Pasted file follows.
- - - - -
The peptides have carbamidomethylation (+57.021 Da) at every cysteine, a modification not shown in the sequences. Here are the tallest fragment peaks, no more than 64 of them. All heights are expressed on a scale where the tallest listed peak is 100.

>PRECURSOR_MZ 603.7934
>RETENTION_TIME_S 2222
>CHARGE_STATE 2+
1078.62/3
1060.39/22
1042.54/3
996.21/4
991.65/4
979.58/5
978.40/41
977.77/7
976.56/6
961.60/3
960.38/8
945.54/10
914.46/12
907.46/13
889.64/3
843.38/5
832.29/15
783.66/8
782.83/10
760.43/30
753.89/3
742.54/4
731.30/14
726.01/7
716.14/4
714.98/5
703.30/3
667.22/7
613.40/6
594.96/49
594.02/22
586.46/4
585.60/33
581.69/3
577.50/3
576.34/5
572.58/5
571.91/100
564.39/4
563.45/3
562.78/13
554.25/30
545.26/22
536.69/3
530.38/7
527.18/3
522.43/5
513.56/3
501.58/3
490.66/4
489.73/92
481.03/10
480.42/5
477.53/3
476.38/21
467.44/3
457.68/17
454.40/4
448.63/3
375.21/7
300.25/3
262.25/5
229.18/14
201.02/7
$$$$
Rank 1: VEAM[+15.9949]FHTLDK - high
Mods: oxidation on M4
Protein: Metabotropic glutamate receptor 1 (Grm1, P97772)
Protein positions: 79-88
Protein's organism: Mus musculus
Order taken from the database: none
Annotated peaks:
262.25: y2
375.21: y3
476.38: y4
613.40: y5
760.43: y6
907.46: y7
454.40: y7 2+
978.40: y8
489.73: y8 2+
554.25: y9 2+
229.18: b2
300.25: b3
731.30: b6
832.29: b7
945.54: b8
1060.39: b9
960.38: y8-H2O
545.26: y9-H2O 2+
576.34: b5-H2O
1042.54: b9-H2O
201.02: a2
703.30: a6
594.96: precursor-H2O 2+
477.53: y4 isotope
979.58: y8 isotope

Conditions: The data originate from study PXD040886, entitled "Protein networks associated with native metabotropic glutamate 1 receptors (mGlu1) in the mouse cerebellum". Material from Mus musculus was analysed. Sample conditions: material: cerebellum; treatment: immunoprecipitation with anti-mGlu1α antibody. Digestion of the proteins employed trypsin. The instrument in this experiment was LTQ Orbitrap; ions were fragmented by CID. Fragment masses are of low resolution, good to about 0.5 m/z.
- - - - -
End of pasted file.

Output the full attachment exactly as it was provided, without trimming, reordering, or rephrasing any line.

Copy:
The peptides have carbamidomethylation (+57.021 Da) at every cysteine, a modification not shown in the sequences. Here are the tallest fragment peaks, no more than 64 of them. All heights are expressed on a scale where the tallest listed peak is 100.

>PRECURSOR_MZ 603.7934
>RETENTION_TIME_S 2222
>CHARGE_STATE 2+
1078.62/3
1060.39/22
1042.54/3
996.21/4
991.65/4
979.58/5
978.40/41
977.77/7
976.56/6
961.60/3
960.38/8
945.54/10
914.46/12
907.46/13
889.64/3
843.38/5
832.29/15
783.66/8
782.83/10
760.43/30
753.89/3
742.54/4
731.30/14
726.01/7
716.14/4
714.98/5
703.30/3
667.22/7
613.40/6
594.96/49
594.02/22
586.46/4
585.60/33
581.69/3
577.50/3
576.34/5
572.58/5
571.91/100
564.39/4
563.45/3
562.78/13
554.25/30
545.26/22
536.69/3
530.38/7
527.18/3
522.43/5
513.56/3
501.58/3
490.66/4
489.73/92
481.03/10
480.42/5
477.53/3
476.38/21
467.44/3
457.68/17
454.40/4
448.63/3
375.21/7
300.25/3
262.25/5
229.18/14
201.02/7
$$$$
Rank 1: VEAM[+15.9949]FHTLDK - high
Mods: oxidation on M4
Protein: Metabotropic glutamate receptor 1 (Grm1, P97772)
Protein positions: 79-88
Protein's organism: Mus musculus
Order taken from the database: none
Annotated peaks:
262.25: y2
375.21: y3
476.38: y4
613.40: y5
760.43: y6
907.46: y7
454.40: y7 2+
978.40: y8
489.73: y8 2+
554.25: y9 2+
229.18: b2
300.25: b3
731.30: b6
832.29: b7
945.54: b8
1060.39: b9
960.38: y8-H2O
545.26: y9-H2O 2+
576.34: b5-H2O
1042.54: b9-H2O
201.02: a2
703.30: a6
594.96: precursor-H2O 2+
477.53: y4 isotope
979.58: y8 isotope

Conditions: The data originate from study PXD040886, entitled "Protein networks associated with native metabotropic glutamate 1 receptors (mGlu1) in the mouse cerebellum". Material from Mus musculus was analysed. Sample conditions: material: cerebellum; treatment: immunoprecipitation with anti-mGlu1α antibody. Digestion of the proteins employed trypsin. The instrument in this experiment was LTQ Orbitrap; ions were fragmented by CID. Fragment masses are of low resolution, good to about 0.5 m/z.